Sunday, December 27, 2009

The Sealed Letter by Emma Donoghue

Originally posted Apr. 22, 2008
Great book! I thoroughly enjoyed this one.

I feel like I’ve been let in on a bunch of gossip that’s turned out to be mostly true. Emma Donoghue has written a story around a historic Victorian era divorce case. This is no ordinary lightweight frivolity, this is full-bodied passion. Ms. Donoghue has done a great deal of research into the case, which smacks of realism and is in fact often closely worded to the actual trial. But her research does not direct itself exclusively to the trial and what went before, but has done an in depth study of Victorian mores, the rights (and lack) of the Victorian wife, the fledgling women’s rights movements and the backgrounds of the real people involved.

This book is very well written, I admit to checking a couple of times whether I was reading fiction or non-fiction. The flow was such that I had trouble putting the book down. This is the story of Helen (the respondent in the trial) who is married to a much older man Harry Codrington, staid and totally English and an Admiral of the Navy, whereas Helen herself was born in India and brought up there as well as in Italy. She is used to walking out with a male companion on her arm in Italy, where this is an acceptable practice. The couple made their home with their two little girls in England, but the Admiral is often away and Helen has become very close to her good friend “Fido”(Emily Faithfull” to the point that she invites her to come for an extended stay in their home. However, when the Admiral is reassigned to his next station, Malta, he persuades Helen to accompany him. This is the background for the story, and the reader comes into it on their return to England.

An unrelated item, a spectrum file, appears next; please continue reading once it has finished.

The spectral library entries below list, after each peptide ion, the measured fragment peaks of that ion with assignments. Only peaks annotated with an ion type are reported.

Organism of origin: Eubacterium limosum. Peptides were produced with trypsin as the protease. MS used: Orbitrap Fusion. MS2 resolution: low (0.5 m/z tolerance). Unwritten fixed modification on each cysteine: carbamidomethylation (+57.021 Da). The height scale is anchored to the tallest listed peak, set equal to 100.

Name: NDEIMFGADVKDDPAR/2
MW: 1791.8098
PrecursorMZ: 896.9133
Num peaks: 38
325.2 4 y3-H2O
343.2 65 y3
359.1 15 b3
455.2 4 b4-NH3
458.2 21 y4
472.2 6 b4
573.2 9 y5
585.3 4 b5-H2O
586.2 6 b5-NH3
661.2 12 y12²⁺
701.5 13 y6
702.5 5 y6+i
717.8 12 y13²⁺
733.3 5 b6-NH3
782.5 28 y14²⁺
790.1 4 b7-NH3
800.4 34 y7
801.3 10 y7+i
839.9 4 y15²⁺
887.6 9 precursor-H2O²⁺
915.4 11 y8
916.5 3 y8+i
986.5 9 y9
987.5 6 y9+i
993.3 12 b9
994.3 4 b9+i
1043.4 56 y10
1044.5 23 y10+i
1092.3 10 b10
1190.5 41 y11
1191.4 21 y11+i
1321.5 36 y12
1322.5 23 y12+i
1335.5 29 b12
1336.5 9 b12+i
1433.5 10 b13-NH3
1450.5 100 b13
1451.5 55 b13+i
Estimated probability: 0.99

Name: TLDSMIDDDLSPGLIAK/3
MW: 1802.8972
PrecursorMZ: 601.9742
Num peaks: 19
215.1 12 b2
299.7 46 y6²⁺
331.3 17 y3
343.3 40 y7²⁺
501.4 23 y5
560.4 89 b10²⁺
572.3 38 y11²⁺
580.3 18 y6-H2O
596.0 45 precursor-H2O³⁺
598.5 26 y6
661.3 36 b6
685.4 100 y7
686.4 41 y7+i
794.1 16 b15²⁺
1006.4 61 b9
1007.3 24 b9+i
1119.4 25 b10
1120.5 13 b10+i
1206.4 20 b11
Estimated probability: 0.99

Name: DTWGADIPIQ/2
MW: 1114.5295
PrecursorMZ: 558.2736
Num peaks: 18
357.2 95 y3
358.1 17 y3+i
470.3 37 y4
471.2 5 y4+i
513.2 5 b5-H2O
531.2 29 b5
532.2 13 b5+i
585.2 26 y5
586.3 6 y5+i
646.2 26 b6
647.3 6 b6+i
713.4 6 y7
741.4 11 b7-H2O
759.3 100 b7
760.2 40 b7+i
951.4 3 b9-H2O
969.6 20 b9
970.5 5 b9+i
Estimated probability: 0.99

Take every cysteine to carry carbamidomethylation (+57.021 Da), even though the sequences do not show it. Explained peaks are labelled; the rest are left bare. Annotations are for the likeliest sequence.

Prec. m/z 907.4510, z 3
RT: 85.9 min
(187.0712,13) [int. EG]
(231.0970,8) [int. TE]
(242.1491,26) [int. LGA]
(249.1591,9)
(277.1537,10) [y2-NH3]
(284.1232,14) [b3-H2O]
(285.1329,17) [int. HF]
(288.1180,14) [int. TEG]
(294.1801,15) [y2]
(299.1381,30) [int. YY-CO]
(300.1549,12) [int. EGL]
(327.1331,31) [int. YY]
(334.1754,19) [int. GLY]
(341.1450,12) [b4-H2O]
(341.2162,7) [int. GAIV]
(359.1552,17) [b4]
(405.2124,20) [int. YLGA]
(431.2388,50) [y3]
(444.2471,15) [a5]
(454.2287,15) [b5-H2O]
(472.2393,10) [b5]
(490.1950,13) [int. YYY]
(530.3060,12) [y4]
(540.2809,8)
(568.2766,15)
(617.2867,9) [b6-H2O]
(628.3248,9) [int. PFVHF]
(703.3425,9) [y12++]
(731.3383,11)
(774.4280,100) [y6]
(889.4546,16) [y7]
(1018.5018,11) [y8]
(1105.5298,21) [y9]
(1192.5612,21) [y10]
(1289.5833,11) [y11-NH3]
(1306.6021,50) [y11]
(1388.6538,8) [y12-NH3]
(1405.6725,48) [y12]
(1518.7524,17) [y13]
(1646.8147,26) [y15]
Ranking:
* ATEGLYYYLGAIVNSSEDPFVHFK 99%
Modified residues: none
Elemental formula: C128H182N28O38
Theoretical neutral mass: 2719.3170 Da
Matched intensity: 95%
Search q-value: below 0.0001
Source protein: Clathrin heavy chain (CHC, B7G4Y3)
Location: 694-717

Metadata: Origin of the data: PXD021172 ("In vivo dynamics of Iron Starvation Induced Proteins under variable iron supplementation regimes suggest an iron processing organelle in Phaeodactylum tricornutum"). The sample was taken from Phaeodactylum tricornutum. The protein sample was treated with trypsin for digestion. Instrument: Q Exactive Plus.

In the years Helen is away, Fido has made a name for herself in the fight for women’s rights and also as a major member of a printing company for women. The two friends meet by chance on the street soon after the Codringtons return to England and become good friends again. Remembering that this is really the beginning of the book, the plot moves along quickly and smoothly and becomes more convoluted as it goes along. There is everything here. Misconceptions, misunderstandings, mismatched marriage and the eventual results of such. The gathering of evidence and the trial take up almost half the book. There are snippets of letters throughout the book, hints and surprises. We have naive Fido, frivolous Helen, and stodgy but trusting Harry, as well as interfering do-gooders to put it mildly. Excitement, passion, humiliation, blackmail, and all in this fictionalized version of, from the back of the book “...a scandalous divorce case that gripped England in 1864.” and “...explodes into a courtroom drama muckier than any Hollywood tabloid could invent...”. My heart went out to Fido, but in the end there is a lingering question.

I very much liked the format of the book, and learned a lot from the Author’s Note in the back, explaining her research and updating what became of many of the characters. This book was a real winner.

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